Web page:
6. The X-Men. Believe it or not, I think Captain America #173 was my intro to Marvel’s Merry Mutants. I mean, how mind-blowing it was to not only have all these heroes like Cap and Falc and Panther and Iron Man, but then that issue hits and suddenly I have these X-Men guys (and gal) and things got even weirder and woolier and more wonderful.

Kane pencils, Romita layout, Frank Giacoia inks

7. Undercover. I mentioned it previously, but Steve and Sam go undercover not once, but twice in the course of the story, the first with just overcoats to cover their costumes while they hitchhike (!) to Nashville, and the second time a fuller disguise job (such as it was). Both moments have both funny and poignant beats, making them two of my favorite scenes from these issues.

Issue #172. Buscema and Colletta art.

8. The Secret Empire. The baddies in the saga are not only bad, they’re also scary. I remember as a kid thinking how spooky they were in their all-encompassing hoods and numbers-instead-of-names — not to mention the incredible, in-depth organization they had right under everyone’s noses. They remain one of the best stealthy antagonists of all the comics I’ve read.

Issue #173. Buscema and Colletta art.

9. The Robot. What’s a defeat-the-evil-organization tale without a killer robot? The Secret Empire’s got one; it’s right there on the cover of Captain America #174 and on the inside, too. It didn’t last long against Cap and Falc, but I always loved the moment it appeared, screeching “You shall go no FARTHER, intruders!” and looking pretty badass.

Kane and Giacoia; Romita layout

10. Moonstone. True story: I didn’t like Moonstone as one of the main adversaries in the story as a kid, but I’ve grown to appreciate him as time went on. It’s a clever set-up, him posing as Cap’s replacement while secretly on the bad guys’ payroll. I also really dig that he’s the foundation stone — pun intended — in a Moonstone legacy that’s been around a while now in the Marvel Universe. Plus, Cap’s takedown of the joker is classic.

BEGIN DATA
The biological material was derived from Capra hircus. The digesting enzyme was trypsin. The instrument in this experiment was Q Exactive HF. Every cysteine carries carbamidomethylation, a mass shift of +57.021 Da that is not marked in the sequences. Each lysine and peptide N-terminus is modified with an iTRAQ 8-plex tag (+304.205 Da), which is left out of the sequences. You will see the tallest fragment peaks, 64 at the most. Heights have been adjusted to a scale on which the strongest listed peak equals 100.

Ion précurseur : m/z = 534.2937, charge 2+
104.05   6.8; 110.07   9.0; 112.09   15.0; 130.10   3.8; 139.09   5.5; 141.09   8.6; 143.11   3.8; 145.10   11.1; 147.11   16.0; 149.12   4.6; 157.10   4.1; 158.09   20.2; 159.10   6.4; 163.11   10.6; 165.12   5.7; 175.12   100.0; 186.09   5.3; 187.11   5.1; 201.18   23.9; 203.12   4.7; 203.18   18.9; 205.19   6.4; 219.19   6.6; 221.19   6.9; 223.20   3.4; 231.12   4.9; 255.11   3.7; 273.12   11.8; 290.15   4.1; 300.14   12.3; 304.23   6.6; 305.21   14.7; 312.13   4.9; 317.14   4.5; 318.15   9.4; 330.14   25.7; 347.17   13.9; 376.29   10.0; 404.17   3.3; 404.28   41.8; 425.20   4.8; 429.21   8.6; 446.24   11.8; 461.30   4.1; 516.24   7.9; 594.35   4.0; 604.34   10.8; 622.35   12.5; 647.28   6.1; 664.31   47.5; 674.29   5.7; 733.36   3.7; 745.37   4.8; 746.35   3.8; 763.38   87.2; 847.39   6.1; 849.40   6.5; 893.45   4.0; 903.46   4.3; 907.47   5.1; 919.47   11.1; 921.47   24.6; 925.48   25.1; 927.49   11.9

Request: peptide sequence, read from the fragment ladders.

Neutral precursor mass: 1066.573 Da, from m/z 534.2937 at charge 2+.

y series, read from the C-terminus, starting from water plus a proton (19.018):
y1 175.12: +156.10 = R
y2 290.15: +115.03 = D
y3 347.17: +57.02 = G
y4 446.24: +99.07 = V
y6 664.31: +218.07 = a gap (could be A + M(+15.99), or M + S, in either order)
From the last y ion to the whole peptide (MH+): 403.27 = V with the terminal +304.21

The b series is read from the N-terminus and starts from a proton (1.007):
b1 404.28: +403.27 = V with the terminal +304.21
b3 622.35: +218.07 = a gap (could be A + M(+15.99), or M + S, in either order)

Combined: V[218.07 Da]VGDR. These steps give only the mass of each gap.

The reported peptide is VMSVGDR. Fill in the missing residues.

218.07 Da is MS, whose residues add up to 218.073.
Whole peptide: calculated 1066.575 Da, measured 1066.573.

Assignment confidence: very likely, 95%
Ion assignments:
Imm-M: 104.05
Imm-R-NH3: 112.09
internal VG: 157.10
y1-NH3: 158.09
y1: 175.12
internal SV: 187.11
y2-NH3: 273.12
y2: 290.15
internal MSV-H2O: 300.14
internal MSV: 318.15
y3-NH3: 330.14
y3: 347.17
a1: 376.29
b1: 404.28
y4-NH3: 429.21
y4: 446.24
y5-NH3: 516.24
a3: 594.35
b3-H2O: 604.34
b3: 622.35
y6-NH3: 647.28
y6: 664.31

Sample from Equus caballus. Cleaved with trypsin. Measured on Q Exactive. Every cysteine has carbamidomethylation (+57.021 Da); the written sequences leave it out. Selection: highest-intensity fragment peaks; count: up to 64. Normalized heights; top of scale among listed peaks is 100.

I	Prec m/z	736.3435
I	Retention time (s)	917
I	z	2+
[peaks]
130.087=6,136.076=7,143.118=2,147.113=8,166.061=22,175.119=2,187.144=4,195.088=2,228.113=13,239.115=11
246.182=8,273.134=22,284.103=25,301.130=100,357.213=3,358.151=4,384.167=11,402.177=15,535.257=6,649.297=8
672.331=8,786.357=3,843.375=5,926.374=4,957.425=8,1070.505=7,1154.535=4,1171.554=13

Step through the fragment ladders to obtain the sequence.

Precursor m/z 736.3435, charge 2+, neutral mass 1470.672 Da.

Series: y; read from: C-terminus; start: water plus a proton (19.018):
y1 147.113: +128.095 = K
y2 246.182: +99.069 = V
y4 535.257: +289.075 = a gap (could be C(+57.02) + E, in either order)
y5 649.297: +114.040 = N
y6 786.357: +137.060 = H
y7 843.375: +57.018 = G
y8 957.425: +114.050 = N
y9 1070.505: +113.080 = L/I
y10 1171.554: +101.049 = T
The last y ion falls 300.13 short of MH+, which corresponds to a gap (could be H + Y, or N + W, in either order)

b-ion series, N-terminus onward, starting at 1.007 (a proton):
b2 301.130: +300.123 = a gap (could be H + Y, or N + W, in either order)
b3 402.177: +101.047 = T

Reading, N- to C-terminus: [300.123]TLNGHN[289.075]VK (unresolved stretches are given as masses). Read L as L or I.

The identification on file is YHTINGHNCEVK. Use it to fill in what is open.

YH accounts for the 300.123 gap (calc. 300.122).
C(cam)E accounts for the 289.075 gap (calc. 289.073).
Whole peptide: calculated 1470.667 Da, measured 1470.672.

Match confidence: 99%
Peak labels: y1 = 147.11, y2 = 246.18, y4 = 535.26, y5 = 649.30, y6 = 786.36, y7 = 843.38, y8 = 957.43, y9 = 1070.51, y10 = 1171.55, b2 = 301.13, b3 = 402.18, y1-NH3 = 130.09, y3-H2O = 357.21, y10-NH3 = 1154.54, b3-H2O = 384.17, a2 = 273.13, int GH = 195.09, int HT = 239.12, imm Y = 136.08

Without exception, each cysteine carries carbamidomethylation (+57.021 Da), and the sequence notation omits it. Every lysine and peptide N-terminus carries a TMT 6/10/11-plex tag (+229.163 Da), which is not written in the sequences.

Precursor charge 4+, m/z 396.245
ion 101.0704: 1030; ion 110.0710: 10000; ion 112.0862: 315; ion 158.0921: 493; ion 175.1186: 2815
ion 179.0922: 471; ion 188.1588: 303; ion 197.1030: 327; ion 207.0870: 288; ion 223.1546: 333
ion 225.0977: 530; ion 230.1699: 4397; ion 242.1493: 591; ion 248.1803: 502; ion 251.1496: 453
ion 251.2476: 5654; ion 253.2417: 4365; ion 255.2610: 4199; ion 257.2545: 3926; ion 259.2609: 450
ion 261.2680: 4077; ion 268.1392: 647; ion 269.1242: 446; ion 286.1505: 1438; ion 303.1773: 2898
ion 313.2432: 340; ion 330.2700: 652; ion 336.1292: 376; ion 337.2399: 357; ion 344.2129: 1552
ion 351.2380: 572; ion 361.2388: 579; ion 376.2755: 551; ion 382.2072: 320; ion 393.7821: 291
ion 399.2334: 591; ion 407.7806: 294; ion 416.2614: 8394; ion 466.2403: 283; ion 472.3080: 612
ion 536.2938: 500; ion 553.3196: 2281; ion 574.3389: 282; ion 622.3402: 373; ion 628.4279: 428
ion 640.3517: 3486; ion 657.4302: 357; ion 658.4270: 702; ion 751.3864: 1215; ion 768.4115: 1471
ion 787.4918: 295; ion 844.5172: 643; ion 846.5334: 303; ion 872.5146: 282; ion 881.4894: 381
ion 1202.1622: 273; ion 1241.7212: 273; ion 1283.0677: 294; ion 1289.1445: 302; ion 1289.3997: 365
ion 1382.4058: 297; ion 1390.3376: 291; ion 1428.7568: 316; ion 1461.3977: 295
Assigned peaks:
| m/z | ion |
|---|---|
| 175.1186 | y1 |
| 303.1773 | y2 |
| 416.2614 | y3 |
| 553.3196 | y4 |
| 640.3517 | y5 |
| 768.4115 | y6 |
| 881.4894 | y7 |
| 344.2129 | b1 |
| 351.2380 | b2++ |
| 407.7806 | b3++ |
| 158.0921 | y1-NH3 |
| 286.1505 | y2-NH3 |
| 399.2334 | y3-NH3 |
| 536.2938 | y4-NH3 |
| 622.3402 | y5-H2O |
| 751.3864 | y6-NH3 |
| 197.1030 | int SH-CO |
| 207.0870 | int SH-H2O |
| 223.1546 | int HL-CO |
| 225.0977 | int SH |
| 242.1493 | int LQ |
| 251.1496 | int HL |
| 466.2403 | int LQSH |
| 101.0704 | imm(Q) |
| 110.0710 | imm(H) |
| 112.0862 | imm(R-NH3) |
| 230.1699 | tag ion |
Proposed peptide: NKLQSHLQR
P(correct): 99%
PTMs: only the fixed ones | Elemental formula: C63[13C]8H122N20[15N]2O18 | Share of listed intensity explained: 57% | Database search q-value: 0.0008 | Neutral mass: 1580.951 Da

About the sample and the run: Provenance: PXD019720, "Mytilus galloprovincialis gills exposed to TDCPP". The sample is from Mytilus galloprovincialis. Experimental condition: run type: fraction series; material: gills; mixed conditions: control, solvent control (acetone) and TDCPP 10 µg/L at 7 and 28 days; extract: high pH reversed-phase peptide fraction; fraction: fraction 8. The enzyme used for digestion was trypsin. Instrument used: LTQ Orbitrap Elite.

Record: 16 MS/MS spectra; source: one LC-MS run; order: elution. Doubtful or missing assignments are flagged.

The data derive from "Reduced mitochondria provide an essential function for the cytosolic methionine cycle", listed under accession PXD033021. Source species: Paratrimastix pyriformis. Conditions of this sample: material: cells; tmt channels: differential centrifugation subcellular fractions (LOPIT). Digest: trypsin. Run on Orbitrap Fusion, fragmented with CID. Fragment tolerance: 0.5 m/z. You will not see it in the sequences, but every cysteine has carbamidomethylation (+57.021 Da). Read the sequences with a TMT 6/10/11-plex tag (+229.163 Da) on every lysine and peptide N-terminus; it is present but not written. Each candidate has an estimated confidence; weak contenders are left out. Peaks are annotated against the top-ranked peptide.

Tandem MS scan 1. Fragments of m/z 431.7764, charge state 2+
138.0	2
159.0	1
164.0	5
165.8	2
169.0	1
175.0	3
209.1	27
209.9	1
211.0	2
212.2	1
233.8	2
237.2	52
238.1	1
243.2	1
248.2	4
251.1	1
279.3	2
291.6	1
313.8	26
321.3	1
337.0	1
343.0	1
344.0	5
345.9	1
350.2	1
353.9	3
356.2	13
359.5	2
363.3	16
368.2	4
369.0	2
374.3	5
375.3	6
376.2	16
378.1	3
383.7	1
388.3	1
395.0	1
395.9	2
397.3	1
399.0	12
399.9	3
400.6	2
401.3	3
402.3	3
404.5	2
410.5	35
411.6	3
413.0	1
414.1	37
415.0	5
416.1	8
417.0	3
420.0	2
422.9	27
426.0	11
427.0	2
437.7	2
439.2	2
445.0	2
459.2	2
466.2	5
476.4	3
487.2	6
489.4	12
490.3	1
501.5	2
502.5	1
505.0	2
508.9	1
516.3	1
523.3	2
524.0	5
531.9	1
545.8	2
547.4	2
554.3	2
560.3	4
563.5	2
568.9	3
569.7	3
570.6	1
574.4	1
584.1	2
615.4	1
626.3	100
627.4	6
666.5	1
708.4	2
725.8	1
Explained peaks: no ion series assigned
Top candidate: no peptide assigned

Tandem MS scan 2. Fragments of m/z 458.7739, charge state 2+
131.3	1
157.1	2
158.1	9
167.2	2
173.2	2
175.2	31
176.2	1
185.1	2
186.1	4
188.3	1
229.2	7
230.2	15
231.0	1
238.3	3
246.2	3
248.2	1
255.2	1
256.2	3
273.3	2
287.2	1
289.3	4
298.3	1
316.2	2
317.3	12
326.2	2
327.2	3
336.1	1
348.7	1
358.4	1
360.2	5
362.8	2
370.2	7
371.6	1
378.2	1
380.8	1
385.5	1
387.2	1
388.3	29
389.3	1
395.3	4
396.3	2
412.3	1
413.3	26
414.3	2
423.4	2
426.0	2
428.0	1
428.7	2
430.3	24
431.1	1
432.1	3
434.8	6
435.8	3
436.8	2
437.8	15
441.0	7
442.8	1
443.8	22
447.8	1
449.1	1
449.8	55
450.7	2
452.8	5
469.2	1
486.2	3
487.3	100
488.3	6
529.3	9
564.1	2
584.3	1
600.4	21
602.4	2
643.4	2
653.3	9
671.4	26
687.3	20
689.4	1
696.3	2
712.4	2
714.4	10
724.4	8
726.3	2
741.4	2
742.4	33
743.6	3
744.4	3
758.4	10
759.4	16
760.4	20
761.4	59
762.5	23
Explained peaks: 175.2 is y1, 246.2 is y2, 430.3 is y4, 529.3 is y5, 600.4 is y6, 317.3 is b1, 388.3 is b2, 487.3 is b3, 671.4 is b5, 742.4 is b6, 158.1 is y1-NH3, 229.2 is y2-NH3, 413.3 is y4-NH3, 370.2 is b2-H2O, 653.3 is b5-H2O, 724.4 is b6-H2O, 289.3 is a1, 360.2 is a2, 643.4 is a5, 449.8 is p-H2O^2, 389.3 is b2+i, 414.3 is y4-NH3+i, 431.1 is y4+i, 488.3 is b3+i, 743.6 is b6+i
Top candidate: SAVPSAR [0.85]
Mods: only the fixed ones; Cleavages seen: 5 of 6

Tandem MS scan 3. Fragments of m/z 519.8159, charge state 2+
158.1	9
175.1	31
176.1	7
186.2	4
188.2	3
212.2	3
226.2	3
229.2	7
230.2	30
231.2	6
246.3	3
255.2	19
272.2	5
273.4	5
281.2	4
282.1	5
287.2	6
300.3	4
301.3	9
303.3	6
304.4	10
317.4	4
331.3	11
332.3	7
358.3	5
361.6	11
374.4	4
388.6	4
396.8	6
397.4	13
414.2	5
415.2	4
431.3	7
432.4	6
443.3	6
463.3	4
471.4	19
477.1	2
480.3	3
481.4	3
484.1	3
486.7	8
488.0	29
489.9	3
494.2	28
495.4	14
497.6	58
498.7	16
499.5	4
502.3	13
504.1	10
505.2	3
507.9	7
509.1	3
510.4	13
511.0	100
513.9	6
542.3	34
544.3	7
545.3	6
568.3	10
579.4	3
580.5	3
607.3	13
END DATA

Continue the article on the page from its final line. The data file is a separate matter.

Issue #170. Buscema and Colletta art.

11. Mutants. Did any kid back then turn to that two-page spread in the aforementioned Captain America #174 and not drop their jaw in awe? I sure the heck did — who were all these guys? I knew Beast and Iceman and Angel, but Lorna Dane? Unus? Mastermind? Mesmero? (I still don’t know who that is.) What an uncanny thing to stick into the middle of a Captain America story! I loved it.

Buscema and Colletta

12. Flashbacks. Like so many comics of its time, the saga is filled with flashbacks, but as bewildering as they were to me as a young reader, I just grooved on them the most. Check out Page 6 of Captain America #173 — it’s a cornucopia of flashbacks! Stuff I didn’t know, but Englehart felt I needed to know! And then even more in Captain America #175! Who said it wasn’t the Marvel Age of Furious Flashbacks?

Buscema and Colletta